Last Updated on February 3, 2022 by Dave Farquhar
A good trick for the busy system administrator is knowing how to reboot Windows from a command line. For example, I used to push patches on Thursday and Friday, suppress the reboots, then reboot my servers from a batch file starting on Monday. Rebooting from a command line rather than using the Start menu and selecting shutdown or restart saved me countless hours.
As a security professional, I know when systems need to reboot based on seeing Tenable plugin 34543 or Qualys QID 90126 in my scan results.
The shutdown command to reboot Windows from a command line
To restart Windows from a command line, open a command prompt window use ye olde shutdown command:
shutdown /r /t 60
The shutdown command has a lot of parameters but the most important ones are /r, which tells it to restart, and /t, which gives you a timeout. Immediate shutdowns are bad. I’m sure it’s happened to you. You get permission to restart a server, then the phone rings two minutes later rescinding that permission. Or you find you’re signed into the wrong machine.
Always include the /r parameter. Otherwise the computer simply shuts down. If you do that more than once, you get a reputation, and your name may become a verb.
Aborting a shutdown
To abort a pending shutdown, use this command:
This is the command you type when your phone rings 58 seconds after you initiated the reboot command. Frequently I type the command in case I’m going to need it, then wait for the phone to ring. If it rings within 60 seconds, I hit enter. If it rings after 61 seconds, I tell them it’s too late and the systems are dropping.
Reboot Windows from a command line remotely
Here’s the big timesaver. I can reboot hundreds of Windows machines remotely if I need to.
shutdown /r /t 60 /m \\stlnt01
This command restarts the computer STLNT01 remotely in 60 seconds. This saves you from having to use Remote Desktop. This is one place where a standard Windows command does more than its Unix equivalent.
Reboot loads of Windows machines from a batch file
This trick really shines when you reboot large quantities of Windows servers. Using a super-simple batch file, you can reboot hundreds of Windows machines from one place. In my sysadmin days, I would run the shutdown script from one command prompt window, have another one open ready to abort any shutdowns from, and have a third to check machines from.
The reboot batch file
for /f %%i in (computers.txt) do shutdown /r /t 60 /m \\%%i
Simply enter your list of computers in a name called computers.txt, store it in the same directory as your batch file, and you’re good to go. It may help to have a few lists, such as your standard system inventory in one list, and an export from Qualys or Tenable for picking up computers that need an extra reboot.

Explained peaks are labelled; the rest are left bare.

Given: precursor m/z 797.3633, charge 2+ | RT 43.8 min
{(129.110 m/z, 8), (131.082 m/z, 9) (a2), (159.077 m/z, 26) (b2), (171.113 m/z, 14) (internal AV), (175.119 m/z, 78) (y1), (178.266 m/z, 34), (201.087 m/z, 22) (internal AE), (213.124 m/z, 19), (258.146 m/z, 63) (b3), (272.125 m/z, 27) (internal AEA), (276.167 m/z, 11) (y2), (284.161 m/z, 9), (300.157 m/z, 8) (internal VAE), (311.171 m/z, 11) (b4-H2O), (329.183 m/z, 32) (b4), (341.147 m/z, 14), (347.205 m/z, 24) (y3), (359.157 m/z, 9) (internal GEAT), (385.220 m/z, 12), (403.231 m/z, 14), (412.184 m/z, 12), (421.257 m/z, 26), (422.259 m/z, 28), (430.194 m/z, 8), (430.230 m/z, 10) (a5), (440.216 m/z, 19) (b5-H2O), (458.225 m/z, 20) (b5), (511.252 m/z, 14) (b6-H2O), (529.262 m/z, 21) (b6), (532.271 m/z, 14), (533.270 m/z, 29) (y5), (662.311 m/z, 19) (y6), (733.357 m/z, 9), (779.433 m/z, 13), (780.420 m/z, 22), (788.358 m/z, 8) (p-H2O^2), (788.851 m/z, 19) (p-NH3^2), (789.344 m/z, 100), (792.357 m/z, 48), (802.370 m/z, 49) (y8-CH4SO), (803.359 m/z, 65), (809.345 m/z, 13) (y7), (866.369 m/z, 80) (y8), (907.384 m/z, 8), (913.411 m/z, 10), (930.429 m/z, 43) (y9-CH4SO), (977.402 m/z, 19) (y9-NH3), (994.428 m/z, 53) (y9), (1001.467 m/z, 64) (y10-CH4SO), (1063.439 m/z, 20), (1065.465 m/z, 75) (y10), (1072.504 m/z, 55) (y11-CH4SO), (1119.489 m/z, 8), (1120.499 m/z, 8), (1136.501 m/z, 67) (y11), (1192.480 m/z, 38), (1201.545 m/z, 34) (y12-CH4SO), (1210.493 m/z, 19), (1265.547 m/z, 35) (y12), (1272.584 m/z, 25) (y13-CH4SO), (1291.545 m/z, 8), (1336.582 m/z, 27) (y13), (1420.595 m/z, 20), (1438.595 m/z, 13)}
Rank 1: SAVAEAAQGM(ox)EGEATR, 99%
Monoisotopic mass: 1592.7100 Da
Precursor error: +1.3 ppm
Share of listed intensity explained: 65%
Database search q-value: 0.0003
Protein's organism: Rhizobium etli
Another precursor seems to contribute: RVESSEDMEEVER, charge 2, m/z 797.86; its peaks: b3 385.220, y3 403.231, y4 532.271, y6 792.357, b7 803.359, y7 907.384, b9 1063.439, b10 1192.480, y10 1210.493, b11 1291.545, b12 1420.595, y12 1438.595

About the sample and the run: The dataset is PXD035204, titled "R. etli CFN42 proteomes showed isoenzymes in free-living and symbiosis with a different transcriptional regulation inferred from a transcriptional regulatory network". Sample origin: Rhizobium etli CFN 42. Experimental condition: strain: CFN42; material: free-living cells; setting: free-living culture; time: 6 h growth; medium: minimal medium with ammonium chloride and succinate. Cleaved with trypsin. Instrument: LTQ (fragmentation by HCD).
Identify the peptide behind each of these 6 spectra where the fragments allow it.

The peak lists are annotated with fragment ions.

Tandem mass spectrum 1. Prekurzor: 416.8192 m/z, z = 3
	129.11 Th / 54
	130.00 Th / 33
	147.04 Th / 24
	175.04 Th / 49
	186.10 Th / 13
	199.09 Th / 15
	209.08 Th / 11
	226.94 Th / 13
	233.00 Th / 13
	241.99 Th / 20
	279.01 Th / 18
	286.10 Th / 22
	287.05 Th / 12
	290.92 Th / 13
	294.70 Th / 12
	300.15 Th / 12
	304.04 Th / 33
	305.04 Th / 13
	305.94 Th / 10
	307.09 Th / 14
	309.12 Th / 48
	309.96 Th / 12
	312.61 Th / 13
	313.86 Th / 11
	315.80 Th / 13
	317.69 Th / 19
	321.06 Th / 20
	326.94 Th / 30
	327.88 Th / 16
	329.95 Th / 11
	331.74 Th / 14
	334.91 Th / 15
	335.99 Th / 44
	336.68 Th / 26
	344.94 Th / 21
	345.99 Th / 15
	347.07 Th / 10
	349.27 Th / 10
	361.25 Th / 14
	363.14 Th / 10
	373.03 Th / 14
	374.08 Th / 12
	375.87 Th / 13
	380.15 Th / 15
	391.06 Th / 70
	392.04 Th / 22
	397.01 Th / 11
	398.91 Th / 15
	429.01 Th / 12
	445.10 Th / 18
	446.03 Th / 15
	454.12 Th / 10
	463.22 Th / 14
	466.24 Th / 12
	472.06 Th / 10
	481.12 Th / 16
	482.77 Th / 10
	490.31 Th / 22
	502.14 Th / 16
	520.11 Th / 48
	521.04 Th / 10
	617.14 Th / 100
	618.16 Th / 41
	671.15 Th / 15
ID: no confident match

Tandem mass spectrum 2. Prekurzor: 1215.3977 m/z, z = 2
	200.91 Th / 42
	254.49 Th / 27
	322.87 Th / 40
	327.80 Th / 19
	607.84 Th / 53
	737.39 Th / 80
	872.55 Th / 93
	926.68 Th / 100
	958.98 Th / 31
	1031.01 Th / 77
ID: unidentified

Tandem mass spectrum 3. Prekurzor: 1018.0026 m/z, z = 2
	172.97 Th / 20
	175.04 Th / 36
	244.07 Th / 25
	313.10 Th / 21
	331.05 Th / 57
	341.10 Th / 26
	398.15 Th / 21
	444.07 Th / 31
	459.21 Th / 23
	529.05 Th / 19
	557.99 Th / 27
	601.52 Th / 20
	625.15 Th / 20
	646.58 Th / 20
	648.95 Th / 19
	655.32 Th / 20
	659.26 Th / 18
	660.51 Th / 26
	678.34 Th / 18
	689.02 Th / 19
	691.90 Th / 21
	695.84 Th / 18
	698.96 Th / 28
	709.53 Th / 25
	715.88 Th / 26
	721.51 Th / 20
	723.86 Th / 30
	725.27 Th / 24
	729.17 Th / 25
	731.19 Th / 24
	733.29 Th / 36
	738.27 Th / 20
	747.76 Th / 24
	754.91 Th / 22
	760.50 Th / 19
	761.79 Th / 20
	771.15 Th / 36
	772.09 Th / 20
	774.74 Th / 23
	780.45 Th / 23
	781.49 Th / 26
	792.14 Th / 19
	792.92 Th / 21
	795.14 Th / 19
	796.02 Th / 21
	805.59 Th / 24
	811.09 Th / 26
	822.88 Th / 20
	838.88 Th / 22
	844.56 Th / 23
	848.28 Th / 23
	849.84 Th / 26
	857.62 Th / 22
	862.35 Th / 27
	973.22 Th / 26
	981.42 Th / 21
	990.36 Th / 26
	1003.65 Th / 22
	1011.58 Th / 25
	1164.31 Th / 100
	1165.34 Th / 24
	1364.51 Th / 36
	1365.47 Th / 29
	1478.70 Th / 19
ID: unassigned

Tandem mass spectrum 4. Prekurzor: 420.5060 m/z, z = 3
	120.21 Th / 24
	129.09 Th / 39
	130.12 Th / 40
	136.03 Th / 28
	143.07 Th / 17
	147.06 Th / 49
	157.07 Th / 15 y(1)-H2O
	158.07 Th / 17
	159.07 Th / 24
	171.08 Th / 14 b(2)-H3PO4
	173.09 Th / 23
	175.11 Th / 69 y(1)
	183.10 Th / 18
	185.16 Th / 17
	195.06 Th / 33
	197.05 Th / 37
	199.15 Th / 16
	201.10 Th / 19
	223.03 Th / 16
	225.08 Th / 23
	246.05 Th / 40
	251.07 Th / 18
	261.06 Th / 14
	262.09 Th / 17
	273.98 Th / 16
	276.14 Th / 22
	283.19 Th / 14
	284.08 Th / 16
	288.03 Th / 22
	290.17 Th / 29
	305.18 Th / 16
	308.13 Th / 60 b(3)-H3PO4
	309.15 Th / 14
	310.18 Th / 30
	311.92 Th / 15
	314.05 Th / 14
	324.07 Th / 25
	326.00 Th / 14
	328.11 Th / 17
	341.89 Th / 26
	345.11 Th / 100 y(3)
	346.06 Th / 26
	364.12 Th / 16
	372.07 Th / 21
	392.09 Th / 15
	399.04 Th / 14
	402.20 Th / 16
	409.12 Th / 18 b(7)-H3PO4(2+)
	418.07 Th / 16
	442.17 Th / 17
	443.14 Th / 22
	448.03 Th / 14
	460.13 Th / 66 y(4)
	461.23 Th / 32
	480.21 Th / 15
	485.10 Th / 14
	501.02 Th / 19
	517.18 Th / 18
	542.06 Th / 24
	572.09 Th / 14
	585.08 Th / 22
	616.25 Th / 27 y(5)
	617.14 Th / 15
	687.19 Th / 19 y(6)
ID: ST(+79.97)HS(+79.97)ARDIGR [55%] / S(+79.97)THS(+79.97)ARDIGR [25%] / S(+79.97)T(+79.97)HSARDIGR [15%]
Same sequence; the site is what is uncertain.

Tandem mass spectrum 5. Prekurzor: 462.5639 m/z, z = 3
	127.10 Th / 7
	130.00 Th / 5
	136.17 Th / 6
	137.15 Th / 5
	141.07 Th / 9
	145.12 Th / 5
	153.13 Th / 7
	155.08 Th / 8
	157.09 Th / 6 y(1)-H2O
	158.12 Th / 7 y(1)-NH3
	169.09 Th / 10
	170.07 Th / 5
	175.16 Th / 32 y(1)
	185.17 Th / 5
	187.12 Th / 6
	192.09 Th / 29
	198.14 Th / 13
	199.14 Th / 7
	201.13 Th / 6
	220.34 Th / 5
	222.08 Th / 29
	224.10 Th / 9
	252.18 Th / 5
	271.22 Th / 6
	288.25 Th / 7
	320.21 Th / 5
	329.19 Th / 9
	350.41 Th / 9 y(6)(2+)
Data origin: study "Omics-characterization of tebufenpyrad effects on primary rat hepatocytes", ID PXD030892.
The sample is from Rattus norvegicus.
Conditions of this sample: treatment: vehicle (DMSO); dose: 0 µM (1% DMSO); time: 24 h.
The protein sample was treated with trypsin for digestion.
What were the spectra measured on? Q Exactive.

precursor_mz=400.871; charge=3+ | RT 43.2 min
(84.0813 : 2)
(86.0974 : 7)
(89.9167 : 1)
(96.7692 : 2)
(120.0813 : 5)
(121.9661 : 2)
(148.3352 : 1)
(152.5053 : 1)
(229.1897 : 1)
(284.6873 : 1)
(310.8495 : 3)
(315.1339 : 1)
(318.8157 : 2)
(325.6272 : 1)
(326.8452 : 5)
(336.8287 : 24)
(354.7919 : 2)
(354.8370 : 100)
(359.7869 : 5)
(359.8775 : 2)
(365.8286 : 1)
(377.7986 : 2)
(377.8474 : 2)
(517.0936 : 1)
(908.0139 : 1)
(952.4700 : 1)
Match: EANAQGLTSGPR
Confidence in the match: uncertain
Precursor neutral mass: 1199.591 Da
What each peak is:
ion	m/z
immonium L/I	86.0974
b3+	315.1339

The first command pauses the script. I always do this in case I run it accidentally. Then I can hit ctrl-c to cancel without any further incident.
The cancellation batch file
You can abort any single computer in the list with the shutdown /a command. I also like to have a big cancellation batch file ready. It’s a one-liner.
for /f %%i in (computers.txt) do shutdown /a \\%%i
This way if something goes horribly wrong, you can stop the whole thing in flight, as long as 60 seconds haven’t passed.
Is it done yet?
And here’s a quick way to check on whether a machine is back yet. This just sends one quick ping request.
ping -n 1 stlnt01
You can loop through this in a batch file too.
for /f %%i in (computers.txt) do ping -n 1 %%i
Or to watch one machine, use this:
ping -t stlnt01
This pings continuously. You’ll see timeouts as long as the system is down, followed by responses once the system comes back. A system can respond to pings when it’s not completely recovered yet, but once the system starts responding to pings, you know it’s just about back.
Why Qualys or Tenable show pending reboots when you rebooted
Sometimes when you push a large number of patches, it takes more than reboot for all of them to take effect. Plugin 34543 or QID 90126 is always one of the first things I look for. That way, if we’re not getting full credit for all the work we’re doing, I can know right away.
David Farquhar is a computer security professional, entrepreneur, and author. He started his career as a part-time computer technician in 1994, worked his way up to system administrator by 1997, and has specialized in vulnerability management since 2013. He invests in real estate on the side and his hobbies include O gauge trains, baseball cards, and retro computers and video games. A University of Missouri graduate, he holds CISSP and Security+ certifications. He lives in St. Louis with his family.